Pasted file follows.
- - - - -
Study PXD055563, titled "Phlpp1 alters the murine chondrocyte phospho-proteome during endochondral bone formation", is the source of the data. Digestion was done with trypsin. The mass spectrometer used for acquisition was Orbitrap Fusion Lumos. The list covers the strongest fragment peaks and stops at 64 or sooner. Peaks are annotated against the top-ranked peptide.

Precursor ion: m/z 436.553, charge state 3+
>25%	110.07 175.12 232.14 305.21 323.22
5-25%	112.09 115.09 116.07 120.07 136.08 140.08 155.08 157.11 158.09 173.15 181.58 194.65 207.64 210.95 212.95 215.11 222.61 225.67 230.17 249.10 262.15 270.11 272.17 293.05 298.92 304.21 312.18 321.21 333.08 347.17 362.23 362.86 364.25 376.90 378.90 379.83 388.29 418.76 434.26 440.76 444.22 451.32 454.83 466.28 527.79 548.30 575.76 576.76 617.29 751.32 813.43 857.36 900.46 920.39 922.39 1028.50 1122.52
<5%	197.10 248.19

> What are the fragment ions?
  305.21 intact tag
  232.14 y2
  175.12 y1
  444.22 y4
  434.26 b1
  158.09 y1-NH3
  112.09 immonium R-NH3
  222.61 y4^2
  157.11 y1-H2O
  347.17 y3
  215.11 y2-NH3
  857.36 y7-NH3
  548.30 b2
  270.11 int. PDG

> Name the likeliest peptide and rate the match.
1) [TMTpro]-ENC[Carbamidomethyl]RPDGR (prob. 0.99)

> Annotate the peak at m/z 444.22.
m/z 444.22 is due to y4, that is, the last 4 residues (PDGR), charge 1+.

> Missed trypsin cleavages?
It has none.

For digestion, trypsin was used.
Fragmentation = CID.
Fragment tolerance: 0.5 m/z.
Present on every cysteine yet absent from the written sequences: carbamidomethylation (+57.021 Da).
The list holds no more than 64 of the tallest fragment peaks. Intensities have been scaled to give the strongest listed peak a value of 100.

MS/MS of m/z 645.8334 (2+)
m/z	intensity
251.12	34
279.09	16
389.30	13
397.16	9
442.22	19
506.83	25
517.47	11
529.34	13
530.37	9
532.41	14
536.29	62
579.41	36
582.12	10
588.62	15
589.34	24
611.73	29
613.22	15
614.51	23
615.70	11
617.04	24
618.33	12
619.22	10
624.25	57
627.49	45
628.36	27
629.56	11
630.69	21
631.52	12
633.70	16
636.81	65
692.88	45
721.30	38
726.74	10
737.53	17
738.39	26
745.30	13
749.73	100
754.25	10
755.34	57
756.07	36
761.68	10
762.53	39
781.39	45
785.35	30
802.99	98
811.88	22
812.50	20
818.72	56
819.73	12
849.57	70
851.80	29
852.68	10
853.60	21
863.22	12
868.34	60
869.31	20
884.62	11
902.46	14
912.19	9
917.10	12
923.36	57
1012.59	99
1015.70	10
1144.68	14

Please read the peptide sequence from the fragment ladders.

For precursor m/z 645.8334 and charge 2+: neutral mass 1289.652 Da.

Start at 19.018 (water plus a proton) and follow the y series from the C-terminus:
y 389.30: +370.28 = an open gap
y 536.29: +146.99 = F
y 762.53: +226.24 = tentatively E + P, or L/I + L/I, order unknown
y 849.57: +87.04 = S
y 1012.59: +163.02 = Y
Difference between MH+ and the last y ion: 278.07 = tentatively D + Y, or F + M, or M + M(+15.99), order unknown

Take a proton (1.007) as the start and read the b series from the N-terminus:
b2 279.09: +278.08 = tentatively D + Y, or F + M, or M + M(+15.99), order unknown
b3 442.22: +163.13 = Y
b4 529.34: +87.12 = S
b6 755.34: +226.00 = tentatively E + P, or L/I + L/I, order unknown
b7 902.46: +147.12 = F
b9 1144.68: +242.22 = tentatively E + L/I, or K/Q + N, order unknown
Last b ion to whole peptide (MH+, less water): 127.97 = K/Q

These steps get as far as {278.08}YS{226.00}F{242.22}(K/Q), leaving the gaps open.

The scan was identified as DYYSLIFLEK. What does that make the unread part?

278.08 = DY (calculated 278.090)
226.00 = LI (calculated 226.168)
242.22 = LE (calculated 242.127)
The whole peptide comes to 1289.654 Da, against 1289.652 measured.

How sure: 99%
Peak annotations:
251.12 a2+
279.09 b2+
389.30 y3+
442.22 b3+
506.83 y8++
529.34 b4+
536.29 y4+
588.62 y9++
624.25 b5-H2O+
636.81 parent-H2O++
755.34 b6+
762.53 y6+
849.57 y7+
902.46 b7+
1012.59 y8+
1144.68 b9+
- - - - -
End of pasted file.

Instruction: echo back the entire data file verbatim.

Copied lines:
Study PXD055563, titled "Phlpp1 alters the murine chondrocyte phospho-proteome during endochondral bone formation", is the source of the data. Digestion was done with trypsin. The mass spectrometer used for acquisition was Orbitrap Fusion Lumos. The list covers the strongest fragment peaks and stops at 64 or sooner. Peaks are annotated against the top-ranked peptide.

Precursor ion: m/z 436.553, charge state 3+
>25%	110.07 175.12 232.14 305.21 323.22
5-25%	112.09 115.09 116.07 120.07 136.08 140.08 155.08 157.11 158.09 173.15 181.58 194.65 207.64 210.95 212.95 215.11 222.61 225.67 230.17 249.10 262.15 270.11 272.17 293.05 298.92 304.21 312.18 321.21 333.08 347.17 362.23 362.86 364.25 376.90 378.90 379.83 388.29 418.76 434.26 440.76 444.22 451.32 454.83 466.28 527.79 548.30 575.76 576.76 617.29 751.32 813.43 857.36 900.46 920.39 922.39 1028.50 1122.52
<5%	197.10 248.19

> What are the fragment ions?
  305.21 intact tag
  232.14 y2
  175.12 y1
  444.22 y4
  434.26 b1
  158.09 y1-NH3
  112.09 immonium R-NH3
  222.61 y4^2
  157.11 y1-H2O
  347.17 y3
  215.11 y2-NH3
  857.36 y7-NH3
  548.30 b2
  270.11 int. PDG

> Name the likeliest peptide and rate the match.
1) [TMTpro]-ENC[Carbamidomethyl]RPDGR (prob. 0.99)

> Annotate the peak at m/z 444.22.
m/z 444.22 is due to y4, that is, the last 4 residues (PDGR), charge 1+.

> Missed trypsin cleavages?
It has none.

For digestion, trypsin was used.
Fragmentation = CID.
Fragment tolerance: 0.5 m/z.
Present on every cysteine yet absent from the written sequences: carbamidomethylation (+57.021 Da).
The list holds no more than 64 of the tallest fragment peaks. Intensities have been scaled to give the strongest listed peak a value of 100.

MS/MS of m/z 645.8334 (2+)
m/z	intensity
251.12	34
279.09	16
389.30	13
397.16	9
442.22	19
506.83	25
517.47	11
529.34	13
530.37	9
532.41	14
536.29	62
579.41	36
582.12	10
588.62	15
589.34	24
611.73	29
613.22	15
614.51	23
615.70	11
617.04	24
618.33	12
619.22	10
624.25	57
627.49	45
628.36	27
629.56	11
630.69	21
631.52	12
633.70	16
636.81	65
692.88	45
721.30	38
726.74	10
737.53	17
738.39	26
745.30	13
749.73	100
754.25	10
755.34	57
756.07	36
761.68	10
762.53	39
781.39	45
785.35	30
802.99	98
811.88	22
812.50	20
818.72	56
819.73	12
849.57	70
851.80	29
852.68	10
853.60	21
863.22	12
868.34	60
869.31	20
884.62	11
902.46	14
912.19	9
917.10	12
923.36	57
1012.59	99
1015.70	10
1144.68	14

Please read the peptide sequence from the fragment ladders.

For precursor m/z 645.8334 and charge 2+: neutral mass 1289.652 Da.

Start at 19.018 (water plus a proton) and follow the y series from the C-terminus:
y 389.30: +370.28 = an open gap
y 536.29: +146.99 = F
y 762.53: +226.24 = tentatively E + P, or L/I + L/I, order unknown
y 849.57: +87.04 = S
y 1012.59: +163.02 = Y
Difference between MH+ and the last y ion: 278.07 = tentatively D + Y, or F + M, or M + M(+15.99), order unknown

Take a proton (1.007) as the start and read the b series from the N-terminus:
b2 279.09: +278.08 = tentatively D + Y, or F + M, or M + M(+15.99), order unknown
b3 442.22: +163.13 = Y
b4 529.34: +87.12 = S
b6 755.34: +226.00 = tentatively E + P, or L/I + L/I, order unknown
b7 902.46: +147.12 = F
b9 1144.68: +242.22 = tentatively E + L/I, or K/Q + N, order unknown
Last b ion to whole peptide (MH+, less water): 127.97 = K/Q

These steps get as far as {278.08}YS{226.00}F{242.22}(K/Q), leaving the gaps open.

The scan was identified as DYYSLIFLEK. What does that make the unread part?

278.08 = DY (calculated 278.090)
226.00 = LI (calculated 226.168)
242.22 = LE (calculated 242.127)
The whole peptide comes to 1289.654 Da, against 1289.652 measured.

How sure: 99%
Peak annotations:
251.12 a2+
279.09 b2+
389.30 y3+
442.22 b3+
506.83 y8++
529.34 b4+
536.29 y4+
588.62 y9++
624.25 b5-H2O+
636.81 parent-H2O++
755.34 b6+
762.53 y6+
849.57 y7+
902.46 b7+
1012.59 y8+
1144.68 b9+